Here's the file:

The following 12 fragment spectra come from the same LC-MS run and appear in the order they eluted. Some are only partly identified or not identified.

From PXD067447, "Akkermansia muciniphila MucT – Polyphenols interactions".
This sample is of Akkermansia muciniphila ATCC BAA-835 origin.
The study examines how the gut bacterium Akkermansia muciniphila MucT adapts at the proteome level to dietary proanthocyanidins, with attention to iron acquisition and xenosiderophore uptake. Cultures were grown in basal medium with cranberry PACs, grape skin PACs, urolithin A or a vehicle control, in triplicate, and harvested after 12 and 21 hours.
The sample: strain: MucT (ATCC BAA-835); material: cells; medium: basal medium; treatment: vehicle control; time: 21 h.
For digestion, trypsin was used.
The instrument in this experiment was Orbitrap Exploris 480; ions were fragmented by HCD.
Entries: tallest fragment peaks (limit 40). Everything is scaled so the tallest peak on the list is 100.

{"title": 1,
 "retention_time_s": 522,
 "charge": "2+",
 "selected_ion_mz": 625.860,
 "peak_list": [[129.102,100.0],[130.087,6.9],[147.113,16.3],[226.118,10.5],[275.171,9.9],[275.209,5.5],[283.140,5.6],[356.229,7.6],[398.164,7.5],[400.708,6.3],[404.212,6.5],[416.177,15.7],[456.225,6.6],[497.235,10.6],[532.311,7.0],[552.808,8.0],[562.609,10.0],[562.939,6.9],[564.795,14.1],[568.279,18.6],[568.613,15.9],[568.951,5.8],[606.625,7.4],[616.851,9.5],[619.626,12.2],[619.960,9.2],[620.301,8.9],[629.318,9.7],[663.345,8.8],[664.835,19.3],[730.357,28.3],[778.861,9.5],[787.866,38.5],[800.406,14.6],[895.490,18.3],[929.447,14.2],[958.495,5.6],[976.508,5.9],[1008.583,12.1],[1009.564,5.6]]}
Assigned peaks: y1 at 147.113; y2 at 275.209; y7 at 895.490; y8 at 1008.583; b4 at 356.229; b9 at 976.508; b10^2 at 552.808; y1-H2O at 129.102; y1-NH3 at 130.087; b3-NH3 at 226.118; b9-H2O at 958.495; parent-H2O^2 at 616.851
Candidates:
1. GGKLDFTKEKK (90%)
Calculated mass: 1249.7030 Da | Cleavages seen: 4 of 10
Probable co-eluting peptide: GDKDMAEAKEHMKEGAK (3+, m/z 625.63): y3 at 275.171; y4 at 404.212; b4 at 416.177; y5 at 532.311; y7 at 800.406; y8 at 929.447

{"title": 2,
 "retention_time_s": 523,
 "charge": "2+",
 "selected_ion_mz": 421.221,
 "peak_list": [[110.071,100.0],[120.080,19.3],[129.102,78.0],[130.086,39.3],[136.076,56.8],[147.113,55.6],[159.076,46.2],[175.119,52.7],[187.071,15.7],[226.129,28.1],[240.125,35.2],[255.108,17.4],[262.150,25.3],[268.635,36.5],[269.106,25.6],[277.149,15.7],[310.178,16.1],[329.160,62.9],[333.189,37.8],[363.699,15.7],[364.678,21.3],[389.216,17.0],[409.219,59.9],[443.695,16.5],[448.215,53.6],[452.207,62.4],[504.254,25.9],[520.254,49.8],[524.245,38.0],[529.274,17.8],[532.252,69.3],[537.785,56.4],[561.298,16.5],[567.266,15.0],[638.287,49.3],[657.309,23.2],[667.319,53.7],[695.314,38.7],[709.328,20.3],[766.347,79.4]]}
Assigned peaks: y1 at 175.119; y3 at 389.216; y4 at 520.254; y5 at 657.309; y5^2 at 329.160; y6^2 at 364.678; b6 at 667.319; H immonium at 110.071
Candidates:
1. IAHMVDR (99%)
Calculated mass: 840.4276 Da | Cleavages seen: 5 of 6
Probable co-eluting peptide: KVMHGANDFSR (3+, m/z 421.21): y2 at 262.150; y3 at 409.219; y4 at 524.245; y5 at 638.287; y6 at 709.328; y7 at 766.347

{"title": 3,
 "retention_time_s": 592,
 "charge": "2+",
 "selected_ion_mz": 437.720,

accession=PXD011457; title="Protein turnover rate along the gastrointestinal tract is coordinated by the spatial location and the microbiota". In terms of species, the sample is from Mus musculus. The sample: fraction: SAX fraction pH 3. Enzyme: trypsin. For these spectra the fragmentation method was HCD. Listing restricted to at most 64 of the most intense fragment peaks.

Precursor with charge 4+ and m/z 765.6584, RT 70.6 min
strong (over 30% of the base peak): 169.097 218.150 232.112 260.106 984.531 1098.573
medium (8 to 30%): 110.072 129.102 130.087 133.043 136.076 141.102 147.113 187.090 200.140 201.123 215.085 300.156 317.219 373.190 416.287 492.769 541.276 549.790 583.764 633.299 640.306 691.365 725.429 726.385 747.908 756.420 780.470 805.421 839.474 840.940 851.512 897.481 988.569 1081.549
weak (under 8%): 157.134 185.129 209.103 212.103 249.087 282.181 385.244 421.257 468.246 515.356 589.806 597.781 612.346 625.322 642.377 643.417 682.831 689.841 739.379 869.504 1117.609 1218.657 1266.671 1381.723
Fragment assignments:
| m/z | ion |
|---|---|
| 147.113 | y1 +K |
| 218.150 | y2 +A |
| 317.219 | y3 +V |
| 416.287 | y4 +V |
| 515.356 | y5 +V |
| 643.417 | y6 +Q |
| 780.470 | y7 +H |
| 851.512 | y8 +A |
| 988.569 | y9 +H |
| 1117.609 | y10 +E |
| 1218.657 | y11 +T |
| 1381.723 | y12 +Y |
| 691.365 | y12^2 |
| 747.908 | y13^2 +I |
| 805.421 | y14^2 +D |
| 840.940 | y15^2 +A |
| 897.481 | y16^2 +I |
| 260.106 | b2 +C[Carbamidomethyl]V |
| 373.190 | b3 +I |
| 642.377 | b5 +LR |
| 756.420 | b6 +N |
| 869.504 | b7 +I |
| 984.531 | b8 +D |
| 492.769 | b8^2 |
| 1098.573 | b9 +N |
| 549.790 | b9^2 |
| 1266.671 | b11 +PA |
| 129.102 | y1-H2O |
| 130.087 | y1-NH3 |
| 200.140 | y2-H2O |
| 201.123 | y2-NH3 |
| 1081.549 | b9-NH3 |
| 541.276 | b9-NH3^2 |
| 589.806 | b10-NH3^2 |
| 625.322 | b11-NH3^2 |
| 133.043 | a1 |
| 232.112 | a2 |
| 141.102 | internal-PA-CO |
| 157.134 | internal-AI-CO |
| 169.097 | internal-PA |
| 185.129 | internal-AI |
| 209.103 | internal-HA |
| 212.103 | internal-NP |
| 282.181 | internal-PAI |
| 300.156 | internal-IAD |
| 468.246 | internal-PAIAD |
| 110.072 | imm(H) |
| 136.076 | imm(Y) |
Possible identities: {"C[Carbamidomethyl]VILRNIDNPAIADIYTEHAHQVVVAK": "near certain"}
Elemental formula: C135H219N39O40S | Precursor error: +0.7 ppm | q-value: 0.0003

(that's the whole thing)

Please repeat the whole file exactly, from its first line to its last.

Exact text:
The following 12 fragment spectra come from the same LC-MS run and appear in the order they eluted. Some are only partly identified or not identified.

From PXD067447, "Akkermansia muciniphila MucT – Polyphenols interactions".
This sample is of Akkermansia muciniphila ATCC BAA-835 origin.
The study examines how the gut bacterium Akkermansia muciniphila MucT adapts at the proteome level to dietary proanthocyanidins, with attention to iron acquisition and xenosiderophore uptake. Cultures were grown in basal medium with cranberry PACs, grape skin PACs, urolithin A or a vehicle control, in triplicate, and harvested after 12 and 21 hours.
The sample: strain: MucT (ATCC BAA-835); material: cells; medium: basal medium; treatment: vehicle control; time: 21 h.
For digestion, trypsin was used.
The instrument in this experiment was Orbitrap Exploris 480; ions were fragmented by HCD.
Entries: tallest fragment peaks (limit 40). Everything is scaled so the tallest peak on the list is 100.

{"title": 1,
 "retention_time_s": 522,
 "charge": "2+",
 "selected_ion_mz": 625.860,
 "peak_list": [[129.102,100.0],[130.087,6.9],[147.113,16.3],[226.118,10.5],[275.171,9.9],[275.209,5.5],[283.140,5.6],[356.229,7.6],[398.164,7.5],[400.708,6.3],[404.212,6.5],[416.177,15.7],[456.225,6.6],[497.235,10.6],[532.311,7.0],[552.808,8.0],[562.609,10.0],[562.939,6.9],[564.795,14.1],[568.279,18.6],[568.613,15.9],[568.951,5.8],[606.625,7.4],[616.851,9.5],[619.626,12.2],[619.960,9.2],[620.301,8.9],[629.318,9.7],[663.345,8.8],[664.835,19.3],[730.357,28.3],[778.861,9.5],[787.866,38.5],[800.406,14.6],[895.490,18.3],[929.447,14.2],[958.495,5.6],[976.508,5.9],[1008.583,12.1],[1009.564,5.6]]}
Assigned peaks: y1 at 147.113; y2 at 275.209; y7 at 895.490; y8 at 1008.583; b4 at 356.229; b9 at 976.508; b10^2 at 552.808; y1-H2O at 129.102; y1-NH3 at 130.087; b3-NH3 at 226.118; b9-H2O at 958.495; parent-H2O^2 at 616.851
Candidates:
1. GGKLDFTKEKK (90%)
Calculated mass: 1249.7030 Da | Cleavages seen: 4 of 10
Probable co-eluting peptide: GDKDMAEAKEHMKEGAK (3+, m/z 625.63): y3 at 275.171; y4 at 404.212; b4 at 416.177; y5 at 532.311; y7 at 800.406; y8 at 929.447

{"title": 2,
 "retention_time_s": 523,
 "charge": "2+",
 "selected_ion_mz": 421.221,
 "peak_list": [[110.071,100.0],[120.080,19.3],[129.102,78.0],[130.086,39.3],[136.076,56.8],[147.113,55.6],[159.076,46.2],[175.119,52.7],[187.071,15.7],[226.129,28.1],[240.125,35.2],[255.108,17.4],[262.150,25.3],[268.635,36.5],[269.106,25.6],[277.149,15.7],[310.178,16.1],[329.160,62.9],[333.189,37.8],[363.699,15.7],[364.678,21.3],[389.216,17.0],[409.219,59.9],[443.695,16.5],[448.215,53.6],[452.207,62.4],[504.254,25.9],[520.254,49.8],[524.245,38.0],[529.274,17.8],[532.252,69.3],[537.785,56.4],[561.298,16.5],[567.266,15.0],[638.287,49.3],[657.309,23.2],[667.319,53.7],[695.314,38.7],[709.328,20.3],[766.347,79.4]]}
Assigned peaks: y1 at 175.119; y3 at 389.216; y4 at 520.254; y5 at 657.309; y5^2 at 329.160; y6^2 at 364.678; b6 at 667.319; H immonium at 110.071
Candidates:
1. IAHMVDR (99%)
Calculated mass: 840.4276 Da | Cleavages seen: 5 of 6
Probable co-eluting peptide: KVMHGANDFSR (3+, m/z 421.21): y2 at 262.150; y3 at 409.219; y4 at 524.245; y5 at 638.287; y6 at 709.328; y7 at 766.347

{"title": 3,
 "retention_time_s": 592,
 "charge": "2+",
 "selected_ion_mz": 437.720,

accession=PXD011457; title="Protein turnover rate along the gastrointestinal tract is coordinated by the spatial location and the microbiota". In terms of species, the sample is from Mus musculus. The sample: fraction: SAX fraction pH 3. Enzyme: trypsin. For these spectra the fragmentation method was HCD. Listing restricted to at most 64 of the most intense fragment peaks.

Precursor with charge 4+ and m/z 765.6584, RT 70.6 min
strong (over 30% of the base peak): 169.097 218.150 232.112 260.106 984.531 1098.573
medium (8 to 30%): 110.072 129.102 130.087 133.043 136.076 141.102 147.113 187.090 200.140 201.123 215.085 300.156 317.219 373.190 416.287 492.769 541.276 549.790 583.764 633.299 640.306 691.365 725.429 726.385 747.908 756.420 780.470 805.421 839.474 840.940 851.512 897.481 988.569 1081.549
weak (under 8%): 157.134 185.129 209.103 212.103 249.087 282.181 385.244 421.257 468.246 515.356 589.806 597.781 612.346 625.322 642.377 643.417 682.831 689.841 739.379 869.504 1117.609 1218.657 1266.671 1381.723
Fragment assignments:
| m/z | ion |
|---|---|
| 147.113 | y1 +K |
| 218.150 | y2 +A |
| 317.219 | y3 +V |
| 416.287 | y4 +V |
| 515.356 | y5 +V |
| 643.417 | y6 +Q |
| 780.470 | y7 +H |
| 851.512 | y8 +A |
| 988.569 | y9 +H |
| 1117.609 | y10 +E |
| 1218.657 | y11 +T |
| 1381.723 | y12 +Y |
| 691.365 | y12^2 |
| 747.908 | y13^2 +I |
| 805.421 | y14^2 +D |
| 840.940 | y15^2 +A |
| 897.481 | y16^2 +I |
| 260.106 | b2 +C[Carbamidomethyl]V |
| 373.190 | b3 +I |
| 642.377 | b5 +LR |
| 756.420 | b6 +N |
| 869.504 | b7 +I |
| 984.531 | b8 +D |
| 492.769 | b8^2 |
| 1098.573 | b9 +N |
| 549.790 | b9^2 |
| 1266.671 | b11 +PA |
| 129.102 | y1-H2O |
| 130.087 | y1-NH3 |
| 200.140 | y2-H2O |
| 201.123 | y2-NH3 |
| 1081.549 | b9-NH3 |
| 541.276 | b9-NH3^2 |
| 589.806 | b10-NH3^2 |
| 625.322 | b11-NH3^2 |
| 133.043 | a1 |
| 232.112 | a2 |
| 141.102 | internal-PA-CO |
| 157.134 | internal-AI-CO |
| 169.097 | internal-PA |
| 185.129 | internal-AI |
| 209.103 | internal-HA |
| 212.103 | internal-NP |
| 282.181 | internal-PAI |
| 300.156 | internal-IAD |
| 468.246 | internal-PAIAD |
| 110.072 | imm(H) |
| 136.076 | imm(Y) |
Possible identities: {"C[Carbamidomethyl]VILRNIDNPAIADIYTEHAHQVVVAK": "near certain"}
Elemental formula: C135H219N39O40S | Precursor error: +0.7 ppm | q-value: 0.0003